But recently, the events in the Pacific Northwest (heart ache induced stress followed by realization and acceptance) have forced some veils to drop. I feel the effects of it. I feel more real and vital, I feel more whole, I feel more certain of the world around me and of who I am. Something shifted. I stopped getting in the way of myself. And since then, I've let myself be. And this is who stepped off the plane in Oakland, the sum total of me, unabridged, uncensored, a little snotty-nosed, a little worse for wear, but wholly totally me.
To those lovely folks in the Bay Area who appeared out of the woodwork to greet me, thank you, I love you. Thank you for being a part of this journey!
Tuesday, September 13, 2011
For one thing, coming out here has created space. I'm far enough from the elements that were giving me discomfort to see more clearly, more objectively. You can only see so much when you are at the center of a whirlwind.
Also, coming out here is an important part of my journey. One that I probably needed to do on my own too. Its been over 7 years since I've been back in the Bay Area. But I have history here. When my family first moved to the US, we first landed in South San Francisco. I spent Grade 5 in a small Baptist school there, a new immigrant, totally awkward and uncertain.
I returned for college, taking a BA in Literature and a minor in Creative Writing at UC Berkeley--still awkward and uncertain. After I graduated, my sister did her undergrad in Berkeley too, then lingered on in Oakland before moving to New York, giving me reasons to return and visit.
Last Saturday, I took my less awkward and less uncertain self on a long walk through my alma mater. I ambled across campus and through Telegraph Ave. I walked up College Ave, past my old apartment, and all the way to Rockridge where I eventually met my old college friend Q, who drove down from Sacramento to break some Zachary's Pizza with me.
Overall, I feel how things change, yet at the same time things feel the same. Throughout my walk that was a major theme. There is a newness, probably inherent to all college towns, new students, new establishments, new buildings. At first, I felt disoriented, the newness threw me off a little. Soon enough though, the paths became more and more familiar. Names of buildings started to pop back into my head, along with memories of classrooms, lecturers and fellow students.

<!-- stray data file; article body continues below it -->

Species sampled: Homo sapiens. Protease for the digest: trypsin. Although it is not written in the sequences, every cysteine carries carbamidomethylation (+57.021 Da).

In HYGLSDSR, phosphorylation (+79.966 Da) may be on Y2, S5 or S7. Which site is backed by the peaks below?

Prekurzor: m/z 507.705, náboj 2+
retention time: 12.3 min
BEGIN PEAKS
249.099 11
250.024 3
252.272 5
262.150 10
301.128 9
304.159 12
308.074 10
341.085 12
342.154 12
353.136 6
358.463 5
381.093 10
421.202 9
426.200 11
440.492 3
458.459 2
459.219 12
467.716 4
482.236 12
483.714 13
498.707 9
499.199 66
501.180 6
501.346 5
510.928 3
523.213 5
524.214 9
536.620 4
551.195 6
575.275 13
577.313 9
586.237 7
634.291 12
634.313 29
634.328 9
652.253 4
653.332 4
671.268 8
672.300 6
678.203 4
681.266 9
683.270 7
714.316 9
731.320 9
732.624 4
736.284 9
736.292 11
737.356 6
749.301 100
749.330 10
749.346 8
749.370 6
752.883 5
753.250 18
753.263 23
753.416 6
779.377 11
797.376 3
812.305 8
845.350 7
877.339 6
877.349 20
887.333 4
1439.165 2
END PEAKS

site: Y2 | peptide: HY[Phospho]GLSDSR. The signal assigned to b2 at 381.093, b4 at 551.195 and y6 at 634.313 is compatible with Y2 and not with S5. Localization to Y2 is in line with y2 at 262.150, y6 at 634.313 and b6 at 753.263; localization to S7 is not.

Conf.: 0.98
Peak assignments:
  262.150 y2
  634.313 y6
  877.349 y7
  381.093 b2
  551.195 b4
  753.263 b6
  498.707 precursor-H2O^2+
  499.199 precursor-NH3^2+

I walked past my favorite spots, the Eucalyptus Grove, the Life Sciences building, Moffit and Doe libraries where I worked, Bancroft--my favorite building with its Mary Poppins roof, the Study Abroad offices. When I got to Wheeler Hall, where many of my English classes were held and where many of my English teachers held office hours, I felt the urge to go in. Check things out.
Despite all the changes, there is also a feeling of consistency. The essence of Berkeley is unchanged. The spirit of learning lives on, though the torchbearers that flow through constantly. There's always another me, an archetype of me, walking about campus, discovering for the first time the meaning of being free.
Berkeley was the first place where I felt I could start to explore who I was as a person, as a sentient being. I remember the sensation of seeing my family drive off after helping me get settled into my dorm that first move in day. And then the excitement as I wandered down Telegraph with some dorm mates. I didn't know anything about anything. And it was glorious, this feeling of uncertainty, everything was full of possibility.
I am feeling that now--and have done so many times this trip, whether I was walking around the brownstone lined streets in Brooklyn, or absorbing the stunning scenery of Colorado, or jumping up and down a trampoline to take a glimpse of Mt. Rainier in Seattle's Capitol Hill, or contemplating the sunset going down on Puget Sound in Washington. Sometimes this feeling is good, blessed. Sometimes it is fraught with anxiety.